We recommend modifying Head 22 subhead 6 to provide that where the Complaints Referee concludes that there has not been a contravention then they may give such reasons for that decision as they consider appropriate, at least in those cases where a person has been notified of the fact of disclosure and therefore the same secrecy issues do not arise.
- Statistics and reporting
Under the General Scheme of the Bill, Head 21 does not include statistics on the number of complaints made or upheld each year.
We recommend modifying Head 21 to require the Complaints Referee to collate statistics as to the number of complaints made (and the number upheld) each year. This report should include details as to the number of complaints upheld and amount of compensation awards made in respect of each state agency.
- Institutional Oversight
The CJEU has through a series of judgments held that independent and effective supervision by a Data Protection Agency is an essential component of the right to personal data protection, particularly in the context of surveillance. The UN Office of the High Commissioner for Human Rights (OHCHR) has concluded similarly that ‘an independent civilian oversight agency, is essential to ensure the effective protection of the law’. In a comprehensive 2017 report on the EU fundamental rights framework regarding state surveillance, the European Union Agency for Fundamental Rights (EU FRA) stated that independence should not only be enshrined in law but adequately applied in practice’. Enshrined monitoring practices by independent bodies like Data Protection Agencies are also recognised to contribute to the development and improvement of internal safeguards in intelligence services. While organised in diverse ways, there are many EU examples, with 16 of the 28 member states including expert bodies overseeing intelligence services.
Under both the 2011 Act and the General Scheme, we note the following significant concerns in Ireland:
Judge alone insufficient
In Ireland, a judge alone does not have sufficient resources and competence to exercise comprehensive control over state surveillance. Currently, a Designated Judge of the High Court reports annually to the Taoiseach on his examination of its operation. In addition, a Complaints Referee (normally a serving judge of the Circuit Court) is appointed to receive and investigate complaints from persons who believe that their communications have been unlawfully intercepted. The oversight role of the judiciary is ‘ad hoc, after the fact, part-time function of a busy judge with no staff, specialist training or technical advisors’. It is at risk of ‘over-reliance on the entities supposedly being monitored’. Indeed, a generalist judge operating alone cannot be expected to have the specialist knowledge necessary to assess surveillance systems without either training or technical advisors. As surveillance becomes more technically complex, judges increasingly lack the specialist knowledge needed to provide adequate oversight.
Data Protection Commissioner’s role – carved out and underutilised
Currently, the Data Protection Commissioner (DPC) is also given a mandate to work with the Designated Judge and Complaints Referee in monitoring state surveillance activities. However, the ability to do so is undermined by the legislative carve-out regarding matters of state security, which provide that data protection law ‘does not apply to… personal data that in the opinion of the Minister [for Justice] or the Minister for Defence are, or at any time were, kept for the purpose of safeguarding the security of the State’. This is coupled with specific exclusions elsewhere in the legislation. Consequently, while the DPC has examined surveillance in the criminal justice context – for example, a 2014 audit of the Garda Síochána reviewed access to retained telecommunications data – this power does not extend to the state security context if the Executive objects to its use.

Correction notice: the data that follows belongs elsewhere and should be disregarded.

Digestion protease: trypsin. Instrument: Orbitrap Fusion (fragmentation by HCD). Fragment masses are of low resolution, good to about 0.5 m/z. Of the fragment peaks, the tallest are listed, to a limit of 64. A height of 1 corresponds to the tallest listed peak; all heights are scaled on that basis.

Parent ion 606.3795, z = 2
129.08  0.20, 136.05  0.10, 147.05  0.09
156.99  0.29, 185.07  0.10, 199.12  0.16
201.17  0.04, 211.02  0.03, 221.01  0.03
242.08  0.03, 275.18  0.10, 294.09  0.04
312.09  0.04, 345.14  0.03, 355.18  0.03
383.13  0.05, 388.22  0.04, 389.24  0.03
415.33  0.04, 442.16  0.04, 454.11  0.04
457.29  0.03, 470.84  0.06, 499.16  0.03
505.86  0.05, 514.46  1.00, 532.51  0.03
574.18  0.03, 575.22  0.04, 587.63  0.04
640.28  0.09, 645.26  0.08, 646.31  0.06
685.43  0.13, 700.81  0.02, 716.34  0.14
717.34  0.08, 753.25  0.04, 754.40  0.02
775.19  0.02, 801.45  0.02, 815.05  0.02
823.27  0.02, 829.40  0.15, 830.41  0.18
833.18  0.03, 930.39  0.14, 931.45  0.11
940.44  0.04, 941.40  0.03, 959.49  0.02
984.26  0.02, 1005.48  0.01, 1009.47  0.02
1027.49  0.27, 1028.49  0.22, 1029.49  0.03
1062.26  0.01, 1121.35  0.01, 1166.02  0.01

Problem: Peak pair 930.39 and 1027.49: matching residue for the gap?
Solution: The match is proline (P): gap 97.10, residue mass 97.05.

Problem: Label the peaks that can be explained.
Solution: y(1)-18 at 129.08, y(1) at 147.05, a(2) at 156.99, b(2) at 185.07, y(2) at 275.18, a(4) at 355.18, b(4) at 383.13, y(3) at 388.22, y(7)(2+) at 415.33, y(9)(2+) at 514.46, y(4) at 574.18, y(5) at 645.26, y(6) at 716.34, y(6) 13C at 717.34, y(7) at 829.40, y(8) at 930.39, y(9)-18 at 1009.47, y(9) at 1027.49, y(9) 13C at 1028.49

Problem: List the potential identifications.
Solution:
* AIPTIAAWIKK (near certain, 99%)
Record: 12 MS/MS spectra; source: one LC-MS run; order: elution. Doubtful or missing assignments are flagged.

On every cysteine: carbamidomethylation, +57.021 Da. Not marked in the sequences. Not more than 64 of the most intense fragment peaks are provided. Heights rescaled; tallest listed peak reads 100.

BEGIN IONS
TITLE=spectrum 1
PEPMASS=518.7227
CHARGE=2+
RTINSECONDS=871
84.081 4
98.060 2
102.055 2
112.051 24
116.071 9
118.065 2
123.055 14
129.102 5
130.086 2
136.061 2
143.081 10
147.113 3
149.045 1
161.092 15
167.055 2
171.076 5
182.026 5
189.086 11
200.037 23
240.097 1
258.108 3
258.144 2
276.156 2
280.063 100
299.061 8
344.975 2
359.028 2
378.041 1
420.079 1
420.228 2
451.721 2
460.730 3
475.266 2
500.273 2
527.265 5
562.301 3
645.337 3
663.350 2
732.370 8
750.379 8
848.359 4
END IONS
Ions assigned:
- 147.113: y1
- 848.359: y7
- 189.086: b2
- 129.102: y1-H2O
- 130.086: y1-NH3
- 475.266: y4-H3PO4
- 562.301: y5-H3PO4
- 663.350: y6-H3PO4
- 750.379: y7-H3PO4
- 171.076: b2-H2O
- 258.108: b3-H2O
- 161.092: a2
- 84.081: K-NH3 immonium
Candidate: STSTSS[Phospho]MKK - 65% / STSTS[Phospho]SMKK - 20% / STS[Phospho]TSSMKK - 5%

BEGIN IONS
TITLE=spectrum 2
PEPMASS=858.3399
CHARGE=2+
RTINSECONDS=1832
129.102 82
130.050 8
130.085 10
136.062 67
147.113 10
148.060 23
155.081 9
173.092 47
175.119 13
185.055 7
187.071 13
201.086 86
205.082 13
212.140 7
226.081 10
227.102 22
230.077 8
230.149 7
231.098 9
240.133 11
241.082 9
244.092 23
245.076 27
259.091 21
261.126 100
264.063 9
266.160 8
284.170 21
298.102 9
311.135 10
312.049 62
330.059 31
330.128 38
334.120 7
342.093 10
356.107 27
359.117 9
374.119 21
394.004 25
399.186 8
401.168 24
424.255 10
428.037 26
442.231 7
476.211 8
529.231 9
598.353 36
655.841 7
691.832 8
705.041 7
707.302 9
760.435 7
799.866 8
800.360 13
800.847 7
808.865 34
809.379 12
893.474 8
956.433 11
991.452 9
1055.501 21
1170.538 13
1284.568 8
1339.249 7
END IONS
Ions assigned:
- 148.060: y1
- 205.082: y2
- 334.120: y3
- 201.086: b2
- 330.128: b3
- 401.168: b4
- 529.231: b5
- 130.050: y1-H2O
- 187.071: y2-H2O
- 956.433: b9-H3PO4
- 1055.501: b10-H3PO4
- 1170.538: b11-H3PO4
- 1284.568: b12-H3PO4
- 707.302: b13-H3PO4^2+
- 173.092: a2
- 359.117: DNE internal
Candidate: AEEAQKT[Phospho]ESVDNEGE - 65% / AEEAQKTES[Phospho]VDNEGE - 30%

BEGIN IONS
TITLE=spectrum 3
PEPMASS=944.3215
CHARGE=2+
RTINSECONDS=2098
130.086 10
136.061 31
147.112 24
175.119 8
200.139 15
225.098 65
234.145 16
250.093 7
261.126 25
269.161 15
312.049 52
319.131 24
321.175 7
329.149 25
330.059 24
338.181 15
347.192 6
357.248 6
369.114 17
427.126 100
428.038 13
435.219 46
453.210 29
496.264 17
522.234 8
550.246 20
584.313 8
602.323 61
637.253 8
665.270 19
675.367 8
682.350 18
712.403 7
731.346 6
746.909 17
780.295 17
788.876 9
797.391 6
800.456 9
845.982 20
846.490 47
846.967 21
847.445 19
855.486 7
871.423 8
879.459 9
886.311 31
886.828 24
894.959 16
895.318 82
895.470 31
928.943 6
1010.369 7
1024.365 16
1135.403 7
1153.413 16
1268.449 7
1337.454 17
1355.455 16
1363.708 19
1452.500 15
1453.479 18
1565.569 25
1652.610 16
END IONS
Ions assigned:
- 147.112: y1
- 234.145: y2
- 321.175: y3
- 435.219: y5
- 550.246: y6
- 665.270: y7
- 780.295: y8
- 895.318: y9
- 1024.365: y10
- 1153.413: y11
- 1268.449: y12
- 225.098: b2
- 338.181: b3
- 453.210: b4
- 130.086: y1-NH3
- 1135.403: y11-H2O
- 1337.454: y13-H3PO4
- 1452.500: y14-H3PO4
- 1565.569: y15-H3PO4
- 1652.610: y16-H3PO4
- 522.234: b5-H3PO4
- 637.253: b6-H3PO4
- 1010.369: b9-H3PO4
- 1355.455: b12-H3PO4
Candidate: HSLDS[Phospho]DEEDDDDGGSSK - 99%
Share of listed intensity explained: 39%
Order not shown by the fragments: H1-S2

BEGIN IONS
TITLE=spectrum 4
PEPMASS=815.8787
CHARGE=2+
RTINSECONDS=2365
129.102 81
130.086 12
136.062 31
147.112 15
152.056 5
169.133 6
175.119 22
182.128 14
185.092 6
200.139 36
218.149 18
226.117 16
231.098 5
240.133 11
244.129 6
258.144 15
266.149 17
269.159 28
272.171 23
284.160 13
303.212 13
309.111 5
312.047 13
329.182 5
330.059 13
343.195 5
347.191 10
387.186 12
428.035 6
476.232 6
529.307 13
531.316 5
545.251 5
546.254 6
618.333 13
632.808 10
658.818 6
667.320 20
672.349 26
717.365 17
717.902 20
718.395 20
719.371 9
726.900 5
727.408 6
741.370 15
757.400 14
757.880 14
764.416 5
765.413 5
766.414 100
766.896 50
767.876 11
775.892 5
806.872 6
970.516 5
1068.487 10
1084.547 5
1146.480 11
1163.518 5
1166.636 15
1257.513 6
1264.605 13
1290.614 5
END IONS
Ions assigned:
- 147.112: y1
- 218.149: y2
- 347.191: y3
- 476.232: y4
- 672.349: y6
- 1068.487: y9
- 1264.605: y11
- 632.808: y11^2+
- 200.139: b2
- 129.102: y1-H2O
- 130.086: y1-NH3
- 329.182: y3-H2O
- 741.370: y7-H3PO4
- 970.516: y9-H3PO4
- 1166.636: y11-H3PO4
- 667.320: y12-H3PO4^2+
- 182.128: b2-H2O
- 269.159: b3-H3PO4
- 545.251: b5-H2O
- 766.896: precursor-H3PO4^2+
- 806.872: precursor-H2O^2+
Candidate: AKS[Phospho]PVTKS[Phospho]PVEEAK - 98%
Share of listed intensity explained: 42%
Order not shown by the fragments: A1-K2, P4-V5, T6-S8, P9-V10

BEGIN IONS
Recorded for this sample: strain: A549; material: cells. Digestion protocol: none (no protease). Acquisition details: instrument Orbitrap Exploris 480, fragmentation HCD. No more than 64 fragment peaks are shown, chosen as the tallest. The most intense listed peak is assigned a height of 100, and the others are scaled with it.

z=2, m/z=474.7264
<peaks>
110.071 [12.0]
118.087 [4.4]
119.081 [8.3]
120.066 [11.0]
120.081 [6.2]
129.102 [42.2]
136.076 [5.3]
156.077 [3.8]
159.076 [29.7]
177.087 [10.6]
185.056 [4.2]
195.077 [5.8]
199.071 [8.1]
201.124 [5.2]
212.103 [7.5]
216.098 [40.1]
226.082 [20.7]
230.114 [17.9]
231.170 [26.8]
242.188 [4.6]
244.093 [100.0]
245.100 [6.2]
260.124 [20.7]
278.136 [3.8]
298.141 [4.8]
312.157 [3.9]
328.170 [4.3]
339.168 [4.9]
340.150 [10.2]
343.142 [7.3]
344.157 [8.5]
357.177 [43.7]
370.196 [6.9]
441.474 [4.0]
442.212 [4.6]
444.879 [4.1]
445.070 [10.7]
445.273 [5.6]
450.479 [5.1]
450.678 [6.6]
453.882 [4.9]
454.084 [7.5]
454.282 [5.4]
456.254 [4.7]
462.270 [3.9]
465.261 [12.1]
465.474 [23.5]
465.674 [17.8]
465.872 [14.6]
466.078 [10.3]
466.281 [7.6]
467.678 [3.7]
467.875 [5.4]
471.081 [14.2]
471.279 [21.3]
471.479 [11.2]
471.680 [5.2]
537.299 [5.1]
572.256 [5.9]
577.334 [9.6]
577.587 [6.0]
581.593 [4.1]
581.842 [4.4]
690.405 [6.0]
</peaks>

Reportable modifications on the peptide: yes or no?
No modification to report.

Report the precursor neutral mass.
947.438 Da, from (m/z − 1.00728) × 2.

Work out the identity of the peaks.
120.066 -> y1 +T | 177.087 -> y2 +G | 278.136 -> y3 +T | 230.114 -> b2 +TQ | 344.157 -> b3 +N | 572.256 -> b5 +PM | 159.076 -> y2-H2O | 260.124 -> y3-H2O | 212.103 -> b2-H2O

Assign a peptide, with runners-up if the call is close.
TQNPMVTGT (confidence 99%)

Further, while the 2011 Act permits the designated judge to communicate with the DPC in the exercise of his functions – presumably for assistance where necessary – as of July 2016 there was ‘no record of the Designated Judge having ever contacted the Office of the Data Protection Commissioner as per section 12(4) since the inception of the Act’.
The carve out and underutilisation contradicts EU norms where data protection authorities are important sources of expertise and their involvement in the oversight system is crucial to its comprehensiveness and effectiveness. In seven EU member states, data protection authorities have powers over intelligence services that are equivalent to their powers over all other data controllers.
Ireland and Malta are the only two countries in the EU that do not provide for parliamentary oversight of intelligence activities. European and international human rights bodies have explained that effective oversight of state surveillance activities requires the involvement not just of the judiciary and executive (as provided for under the General Scheme), but also of parliament. In a comprehensive report, the EU Fundamental Rights Agency recommended that a full range of actors including parliament must be involved in holding intelligence services accountable. The UN Office of the High Commissioner for Human Rights (OHCHR) has also concluded that ‘the involvement of all branches of government in the oversight of surveillance programmes…is essential to ensure the effective protection of the law’.
Parliamentary oversight is crucial precisely because of the secretive nature of security and intelligence activities. It counters the risk of regulatory capture of a solely judicial mechanism of accountability, whereby a small pool of judges hearing only from state agencies may come to lose their objectivity. The ability of oversight bodies to report directly to parliament (rather than solely to the executive) is a method to ensure intelligence services and oversight bodies are held accountable for their work.